With a brief holiday after my NZAE conference and then 24 hours of travel back from Australia to the UK, I managed to read two chunky books as well as the others described in my last post.
One was The Pike by Lucy Hughes-Hallett, the biography of the extraordinary Gabriele D’Annunzio. It educated me about the Italian role in the First World War – something unsurprisingly not much covered in the centenary materials here in the UK – and the way the aftermath paved the way for Mussolini. I’d known next to nothing about D’Annunzio before reading this prize-winning biography. He was an extraordinary character, and the story is supremely well told in this book, which while clearly based on exhaustive historical research indeed reads like a novel.
The other was Donna Tartt’s epic novel, The Goldfinch, a nearly 900-page page-turner. It’s a novel with an economics lesson at its heart. The protagonist, Theo, goes into the antiques trade. He observes: “I also learned a lesson; a lesson which sifted down to me only by degrees but which was in fact the truest thing at the heart of the business. It was the secret no-one told you, that in the antiques trade there was really no such thing as a ‘correct’ price. Objective value – list value – was meaningless. … An object – any object – was worth whatever you could get somebody to pay for it.” An excellent lesson in applying behavioural insights to pricing antiques follows. The entire novel is about value, both market value (at its most brutal, in the criminal world as well as the antiques trade) and inherent or moral value.
As I’m travelling, I’ve been doing a lot of frivolous reading – Altai by Wu Ming (fabulous), Secrecy by Rupert Thomson, John Le Carre’s A Delicate Truth (oh dear, he’s lost the use of shades of grey in character), and in non-fiction Mary Beard’s Confronting The Classics (very interesting and enjoyable), Italian Ways by Tim Parks (funny, and all-too-plusible about Italy) and, just finished, Jesse Norman’s Edmund Burke.
I’ve found this very interesting, especially the last chapter on what light reading Burke can shed on the philosophy shaping modern political debate, namely liberal (UK sense) individualism and its counterpart in economics, the neoclassical free market model. The book argues that the assumptions of self-interest and individualism in economic models have spilled outside their proper domain of technical economic analysis: “What starts with an economist’s assumption ends up as a deep cultural pathology.” There is furthermore the loss of the basic trust uniting the generations, Burke’s famous point about the “partnership not only between those who are living, but between those who are living, those who are dead, and those who are to be born.” Those who are to be born, in particular, cannot participate in the free market,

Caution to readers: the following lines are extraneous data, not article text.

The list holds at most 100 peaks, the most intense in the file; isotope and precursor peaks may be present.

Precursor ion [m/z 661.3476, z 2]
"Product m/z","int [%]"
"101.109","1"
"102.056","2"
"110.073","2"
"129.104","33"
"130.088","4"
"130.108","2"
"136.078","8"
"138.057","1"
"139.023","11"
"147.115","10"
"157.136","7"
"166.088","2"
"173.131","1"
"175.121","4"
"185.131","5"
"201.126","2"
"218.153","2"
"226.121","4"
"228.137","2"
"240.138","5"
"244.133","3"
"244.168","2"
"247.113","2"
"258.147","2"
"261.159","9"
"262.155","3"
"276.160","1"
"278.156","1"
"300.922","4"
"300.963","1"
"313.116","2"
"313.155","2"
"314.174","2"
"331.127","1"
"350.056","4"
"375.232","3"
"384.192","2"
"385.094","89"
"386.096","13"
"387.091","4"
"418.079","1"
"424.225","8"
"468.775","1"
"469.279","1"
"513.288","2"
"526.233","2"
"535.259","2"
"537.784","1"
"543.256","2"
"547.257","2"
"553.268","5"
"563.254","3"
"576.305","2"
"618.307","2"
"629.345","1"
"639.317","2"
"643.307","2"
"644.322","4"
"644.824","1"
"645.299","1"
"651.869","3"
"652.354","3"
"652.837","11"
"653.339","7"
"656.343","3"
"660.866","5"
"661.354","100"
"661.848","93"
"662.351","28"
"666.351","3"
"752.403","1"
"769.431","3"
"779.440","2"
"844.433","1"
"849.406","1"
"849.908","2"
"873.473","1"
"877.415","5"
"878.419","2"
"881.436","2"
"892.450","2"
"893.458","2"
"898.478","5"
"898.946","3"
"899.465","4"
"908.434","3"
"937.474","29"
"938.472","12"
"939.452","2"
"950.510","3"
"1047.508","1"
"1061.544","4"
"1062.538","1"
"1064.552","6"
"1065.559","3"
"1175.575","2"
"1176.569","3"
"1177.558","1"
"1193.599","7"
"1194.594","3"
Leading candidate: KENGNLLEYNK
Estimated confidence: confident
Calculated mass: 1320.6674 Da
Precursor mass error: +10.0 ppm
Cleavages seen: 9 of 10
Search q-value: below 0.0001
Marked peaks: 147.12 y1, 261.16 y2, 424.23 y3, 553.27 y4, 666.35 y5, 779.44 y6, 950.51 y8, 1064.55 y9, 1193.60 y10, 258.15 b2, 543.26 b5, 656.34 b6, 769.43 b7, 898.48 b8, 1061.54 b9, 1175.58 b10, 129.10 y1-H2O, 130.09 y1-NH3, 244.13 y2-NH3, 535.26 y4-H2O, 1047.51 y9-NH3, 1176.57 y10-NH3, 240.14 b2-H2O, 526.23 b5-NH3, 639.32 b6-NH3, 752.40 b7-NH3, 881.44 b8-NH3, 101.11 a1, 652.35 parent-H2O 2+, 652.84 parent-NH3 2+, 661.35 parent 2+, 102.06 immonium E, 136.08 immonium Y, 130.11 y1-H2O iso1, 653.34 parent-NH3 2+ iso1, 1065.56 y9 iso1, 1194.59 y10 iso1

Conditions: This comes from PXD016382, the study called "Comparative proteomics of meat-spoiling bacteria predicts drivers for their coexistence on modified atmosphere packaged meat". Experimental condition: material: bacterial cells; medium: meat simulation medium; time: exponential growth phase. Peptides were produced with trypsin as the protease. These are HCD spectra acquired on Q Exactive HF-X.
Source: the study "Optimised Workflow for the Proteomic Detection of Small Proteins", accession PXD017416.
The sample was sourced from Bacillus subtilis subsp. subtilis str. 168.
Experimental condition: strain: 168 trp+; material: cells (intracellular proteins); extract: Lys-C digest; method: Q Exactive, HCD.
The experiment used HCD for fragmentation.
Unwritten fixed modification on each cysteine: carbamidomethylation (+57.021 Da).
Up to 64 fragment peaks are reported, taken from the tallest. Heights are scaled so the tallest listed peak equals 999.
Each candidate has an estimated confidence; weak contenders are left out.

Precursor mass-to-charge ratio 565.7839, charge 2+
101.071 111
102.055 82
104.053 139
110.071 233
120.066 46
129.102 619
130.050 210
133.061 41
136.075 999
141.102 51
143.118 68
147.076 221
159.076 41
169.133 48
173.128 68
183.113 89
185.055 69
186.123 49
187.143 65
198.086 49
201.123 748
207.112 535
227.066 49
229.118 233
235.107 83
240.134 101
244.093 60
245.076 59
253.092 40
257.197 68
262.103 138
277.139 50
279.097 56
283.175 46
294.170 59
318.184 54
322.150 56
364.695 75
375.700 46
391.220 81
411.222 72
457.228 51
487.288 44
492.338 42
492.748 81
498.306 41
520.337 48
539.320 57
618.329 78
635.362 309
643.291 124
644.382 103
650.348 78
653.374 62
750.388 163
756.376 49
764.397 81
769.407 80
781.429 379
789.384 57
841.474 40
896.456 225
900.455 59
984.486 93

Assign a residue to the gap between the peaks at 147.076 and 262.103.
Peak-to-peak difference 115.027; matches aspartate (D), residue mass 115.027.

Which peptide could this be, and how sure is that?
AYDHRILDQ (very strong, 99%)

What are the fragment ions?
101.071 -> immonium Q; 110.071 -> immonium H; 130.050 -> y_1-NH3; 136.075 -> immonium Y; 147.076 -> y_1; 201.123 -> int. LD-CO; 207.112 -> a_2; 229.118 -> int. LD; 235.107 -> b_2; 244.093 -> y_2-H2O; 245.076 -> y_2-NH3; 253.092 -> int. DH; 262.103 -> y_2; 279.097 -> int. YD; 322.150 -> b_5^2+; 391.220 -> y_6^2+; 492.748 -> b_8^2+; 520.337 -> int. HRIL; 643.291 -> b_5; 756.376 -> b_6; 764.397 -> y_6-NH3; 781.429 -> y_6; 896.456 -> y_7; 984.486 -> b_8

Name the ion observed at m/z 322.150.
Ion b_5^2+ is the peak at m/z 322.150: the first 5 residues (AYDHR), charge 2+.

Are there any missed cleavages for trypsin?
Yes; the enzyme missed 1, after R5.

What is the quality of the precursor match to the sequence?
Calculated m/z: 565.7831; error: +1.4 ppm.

The book concludes: “Burke offers a profound critique of the market fundamentalism now prevalent in modern society. But he does so not from the left of the political spectrum but from the right. … Understood conservatively, markets are not idolized but treated as cultural artefacts mediated by trust and tradition. Capitalism becomes, not a one size fits all ideology of consumption but a spectrum of different models to be evaluated on their own merits. Burke would note the extraordinary greed and self-dealing seen over the past decade by the modern nabobs of banking and finance in a series of cartels disguised as markets…”
I haven’t read much by Burke, and that little over 30 years ago. I rather suspect he’s an author one approaches differently with age and experience. Anyway, Jesse Norman’s book was a great (re-)introduction.
This morning I gave my talk on “What we mean when we talk about ‘the economy’” at the NZAE conference. One of the issues I touched on was the production boundary (also discussed in GDP: A Brief But Affectionate History).
This was also discussed at one of the parallel sessions yesterday in the description by Caroline Sanders of Marilyn Waring’s 1988 book Counting for Nothing: what men value and what women are worth - retitled If Women Counted for the more sensitive US market. I hadn’t been aware of Waring’s book previously but it evidently covers the production boundary question when it comes to domestic work and also the services derived from natural resources. Caroline and co-author Paul Dalziel have a new e-book of their own out, inspired by Waring, Well-being Economics.